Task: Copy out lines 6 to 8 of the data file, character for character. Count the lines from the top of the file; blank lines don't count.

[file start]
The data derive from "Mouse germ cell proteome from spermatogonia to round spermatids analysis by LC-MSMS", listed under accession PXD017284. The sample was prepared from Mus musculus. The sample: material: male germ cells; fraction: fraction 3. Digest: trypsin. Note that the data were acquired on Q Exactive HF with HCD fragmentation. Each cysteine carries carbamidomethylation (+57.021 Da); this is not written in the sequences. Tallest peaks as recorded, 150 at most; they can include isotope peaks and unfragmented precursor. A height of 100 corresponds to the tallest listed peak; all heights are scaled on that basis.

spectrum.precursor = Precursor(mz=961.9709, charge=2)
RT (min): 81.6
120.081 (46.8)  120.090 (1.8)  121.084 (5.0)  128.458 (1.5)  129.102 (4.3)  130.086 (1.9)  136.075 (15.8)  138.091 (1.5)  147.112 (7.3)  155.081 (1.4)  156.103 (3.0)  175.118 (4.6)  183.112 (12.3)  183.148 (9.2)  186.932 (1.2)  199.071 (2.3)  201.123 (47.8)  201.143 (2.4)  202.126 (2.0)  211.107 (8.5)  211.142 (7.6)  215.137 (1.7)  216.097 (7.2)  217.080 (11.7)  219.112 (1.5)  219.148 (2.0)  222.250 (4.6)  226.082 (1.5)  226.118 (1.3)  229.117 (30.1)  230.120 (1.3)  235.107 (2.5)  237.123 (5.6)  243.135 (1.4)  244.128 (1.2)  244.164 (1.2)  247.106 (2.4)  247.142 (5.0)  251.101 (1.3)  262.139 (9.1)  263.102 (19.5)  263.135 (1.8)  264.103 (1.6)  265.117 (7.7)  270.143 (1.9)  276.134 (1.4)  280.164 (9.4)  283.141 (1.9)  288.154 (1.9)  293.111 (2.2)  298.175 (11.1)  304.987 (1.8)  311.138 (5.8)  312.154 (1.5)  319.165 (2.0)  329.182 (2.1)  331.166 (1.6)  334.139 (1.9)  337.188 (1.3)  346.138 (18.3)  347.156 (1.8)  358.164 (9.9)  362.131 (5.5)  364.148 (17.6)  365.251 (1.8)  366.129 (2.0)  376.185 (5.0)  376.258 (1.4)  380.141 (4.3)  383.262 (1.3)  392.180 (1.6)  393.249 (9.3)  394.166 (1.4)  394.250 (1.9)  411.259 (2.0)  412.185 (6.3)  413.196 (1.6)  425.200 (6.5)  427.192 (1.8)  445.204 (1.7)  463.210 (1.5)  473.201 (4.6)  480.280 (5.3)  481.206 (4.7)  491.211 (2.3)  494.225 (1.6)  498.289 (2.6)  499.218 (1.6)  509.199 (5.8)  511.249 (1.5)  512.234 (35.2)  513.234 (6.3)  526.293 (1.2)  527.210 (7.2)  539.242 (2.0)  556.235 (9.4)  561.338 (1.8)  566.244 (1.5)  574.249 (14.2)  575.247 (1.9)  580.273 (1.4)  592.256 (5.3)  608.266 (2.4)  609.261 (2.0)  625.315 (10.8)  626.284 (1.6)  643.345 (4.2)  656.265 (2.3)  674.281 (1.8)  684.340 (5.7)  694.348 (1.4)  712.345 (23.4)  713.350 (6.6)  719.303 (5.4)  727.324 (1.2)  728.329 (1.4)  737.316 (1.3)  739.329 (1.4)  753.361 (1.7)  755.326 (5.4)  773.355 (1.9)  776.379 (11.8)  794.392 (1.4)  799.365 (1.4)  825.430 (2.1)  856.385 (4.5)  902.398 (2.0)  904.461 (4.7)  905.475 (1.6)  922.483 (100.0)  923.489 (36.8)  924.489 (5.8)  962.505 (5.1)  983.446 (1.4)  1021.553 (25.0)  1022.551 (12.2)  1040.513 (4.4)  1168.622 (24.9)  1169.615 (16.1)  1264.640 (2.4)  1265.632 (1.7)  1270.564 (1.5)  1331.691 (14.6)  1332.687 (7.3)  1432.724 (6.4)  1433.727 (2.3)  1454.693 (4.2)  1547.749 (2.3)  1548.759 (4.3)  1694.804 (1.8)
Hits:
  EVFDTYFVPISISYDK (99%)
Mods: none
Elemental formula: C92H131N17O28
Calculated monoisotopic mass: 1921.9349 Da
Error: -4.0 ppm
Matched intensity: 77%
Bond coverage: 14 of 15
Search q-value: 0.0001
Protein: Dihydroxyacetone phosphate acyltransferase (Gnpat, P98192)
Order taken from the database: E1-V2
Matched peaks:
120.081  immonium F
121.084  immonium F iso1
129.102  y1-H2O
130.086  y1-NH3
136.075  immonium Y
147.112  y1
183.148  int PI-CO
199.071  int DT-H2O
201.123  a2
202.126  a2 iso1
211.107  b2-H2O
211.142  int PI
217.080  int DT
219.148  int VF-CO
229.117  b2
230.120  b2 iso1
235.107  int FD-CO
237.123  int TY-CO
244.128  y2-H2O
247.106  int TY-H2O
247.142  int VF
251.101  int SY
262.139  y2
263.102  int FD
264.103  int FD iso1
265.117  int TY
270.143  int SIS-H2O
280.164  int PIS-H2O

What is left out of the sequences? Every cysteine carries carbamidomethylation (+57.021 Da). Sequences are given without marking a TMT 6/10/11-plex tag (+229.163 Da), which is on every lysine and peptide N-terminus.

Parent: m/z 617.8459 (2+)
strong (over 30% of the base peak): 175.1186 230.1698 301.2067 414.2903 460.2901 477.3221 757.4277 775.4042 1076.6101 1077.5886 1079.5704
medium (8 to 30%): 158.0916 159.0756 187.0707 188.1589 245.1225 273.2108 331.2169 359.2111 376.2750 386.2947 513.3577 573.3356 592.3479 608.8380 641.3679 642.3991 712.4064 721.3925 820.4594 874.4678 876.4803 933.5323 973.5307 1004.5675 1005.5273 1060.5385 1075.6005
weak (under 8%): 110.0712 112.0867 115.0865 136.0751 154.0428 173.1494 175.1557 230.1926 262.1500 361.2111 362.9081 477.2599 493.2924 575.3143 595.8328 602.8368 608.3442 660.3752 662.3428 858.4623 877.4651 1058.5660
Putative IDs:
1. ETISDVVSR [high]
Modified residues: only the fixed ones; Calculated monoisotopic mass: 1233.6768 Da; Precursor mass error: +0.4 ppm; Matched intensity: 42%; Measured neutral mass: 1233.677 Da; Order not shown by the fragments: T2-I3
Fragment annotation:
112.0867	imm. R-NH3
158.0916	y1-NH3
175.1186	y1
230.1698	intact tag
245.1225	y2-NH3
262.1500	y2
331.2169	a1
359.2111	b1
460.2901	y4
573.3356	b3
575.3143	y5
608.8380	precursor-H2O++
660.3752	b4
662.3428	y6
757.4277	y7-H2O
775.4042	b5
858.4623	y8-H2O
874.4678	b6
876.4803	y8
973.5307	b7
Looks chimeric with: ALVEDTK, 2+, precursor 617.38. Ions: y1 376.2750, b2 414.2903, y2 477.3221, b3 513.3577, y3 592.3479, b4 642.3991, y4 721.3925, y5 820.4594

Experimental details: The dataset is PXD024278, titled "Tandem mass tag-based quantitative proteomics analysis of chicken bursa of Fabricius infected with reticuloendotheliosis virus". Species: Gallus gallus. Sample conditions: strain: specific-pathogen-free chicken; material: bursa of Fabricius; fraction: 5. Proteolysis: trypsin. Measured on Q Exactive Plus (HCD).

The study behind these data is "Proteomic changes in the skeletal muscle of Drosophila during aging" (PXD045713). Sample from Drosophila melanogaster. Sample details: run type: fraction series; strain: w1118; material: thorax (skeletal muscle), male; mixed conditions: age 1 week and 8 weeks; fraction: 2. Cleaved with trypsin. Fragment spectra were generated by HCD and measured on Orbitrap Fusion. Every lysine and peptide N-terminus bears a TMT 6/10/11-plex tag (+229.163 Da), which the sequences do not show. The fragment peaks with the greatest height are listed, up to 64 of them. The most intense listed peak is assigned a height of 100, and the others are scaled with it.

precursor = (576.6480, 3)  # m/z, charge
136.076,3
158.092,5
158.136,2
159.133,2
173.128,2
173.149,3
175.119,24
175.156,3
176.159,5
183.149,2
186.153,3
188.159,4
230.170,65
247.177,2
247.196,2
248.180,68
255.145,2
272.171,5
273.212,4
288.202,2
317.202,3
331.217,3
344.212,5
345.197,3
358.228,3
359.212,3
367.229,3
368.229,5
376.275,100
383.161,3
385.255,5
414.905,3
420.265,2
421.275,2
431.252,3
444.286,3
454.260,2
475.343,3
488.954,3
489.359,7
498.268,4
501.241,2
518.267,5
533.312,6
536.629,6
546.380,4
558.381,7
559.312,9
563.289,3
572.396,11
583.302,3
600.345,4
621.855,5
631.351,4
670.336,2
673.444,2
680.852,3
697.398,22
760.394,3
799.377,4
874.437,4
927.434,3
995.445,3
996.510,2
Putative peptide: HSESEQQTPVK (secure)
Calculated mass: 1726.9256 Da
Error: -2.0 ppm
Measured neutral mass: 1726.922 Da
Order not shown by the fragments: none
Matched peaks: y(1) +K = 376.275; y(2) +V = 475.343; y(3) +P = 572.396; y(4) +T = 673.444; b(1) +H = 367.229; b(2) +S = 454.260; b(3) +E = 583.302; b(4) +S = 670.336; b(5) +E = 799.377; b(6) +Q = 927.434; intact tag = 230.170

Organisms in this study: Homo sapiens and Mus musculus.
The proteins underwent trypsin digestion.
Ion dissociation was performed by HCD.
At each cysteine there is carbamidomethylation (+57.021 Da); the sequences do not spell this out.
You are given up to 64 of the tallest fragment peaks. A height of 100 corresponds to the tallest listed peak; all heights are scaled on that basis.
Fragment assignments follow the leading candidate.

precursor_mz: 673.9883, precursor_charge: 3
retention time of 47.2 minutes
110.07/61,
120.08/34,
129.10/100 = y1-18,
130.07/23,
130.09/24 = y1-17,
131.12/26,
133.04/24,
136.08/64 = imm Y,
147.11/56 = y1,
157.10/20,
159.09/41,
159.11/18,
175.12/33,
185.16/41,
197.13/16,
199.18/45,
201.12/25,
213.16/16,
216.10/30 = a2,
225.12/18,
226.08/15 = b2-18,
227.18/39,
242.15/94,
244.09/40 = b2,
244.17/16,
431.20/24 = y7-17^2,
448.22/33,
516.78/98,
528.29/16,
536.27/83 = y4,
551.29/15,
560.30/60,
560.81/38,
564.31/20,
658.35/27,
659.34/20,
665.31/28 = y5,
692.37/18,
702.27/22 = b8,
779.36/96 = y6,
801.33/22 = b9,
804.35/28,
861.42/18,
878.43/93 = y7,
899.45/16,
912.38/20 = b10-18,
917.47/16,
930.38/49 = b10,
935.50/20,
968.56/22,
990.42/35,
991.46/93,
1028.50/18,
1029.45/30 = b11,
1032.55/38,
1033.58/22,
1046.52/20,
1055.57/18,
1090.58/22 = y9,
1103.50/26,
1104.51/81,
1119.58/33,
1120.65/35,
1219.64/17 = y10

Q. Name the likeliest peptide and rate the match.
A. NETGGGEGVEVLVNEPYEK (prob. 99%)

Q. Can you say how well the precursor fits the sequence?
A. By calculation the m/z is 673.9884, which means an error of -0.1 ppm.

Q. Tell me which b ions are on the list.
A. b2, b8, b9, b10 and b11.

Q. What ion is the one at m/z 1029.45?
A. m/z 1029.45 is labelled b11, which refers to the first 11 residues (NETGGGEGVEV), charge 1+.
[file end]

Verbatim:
  EVFDTYFVPISISYDK (99%)
Mods: none
Elemental formula: C92H131N17O28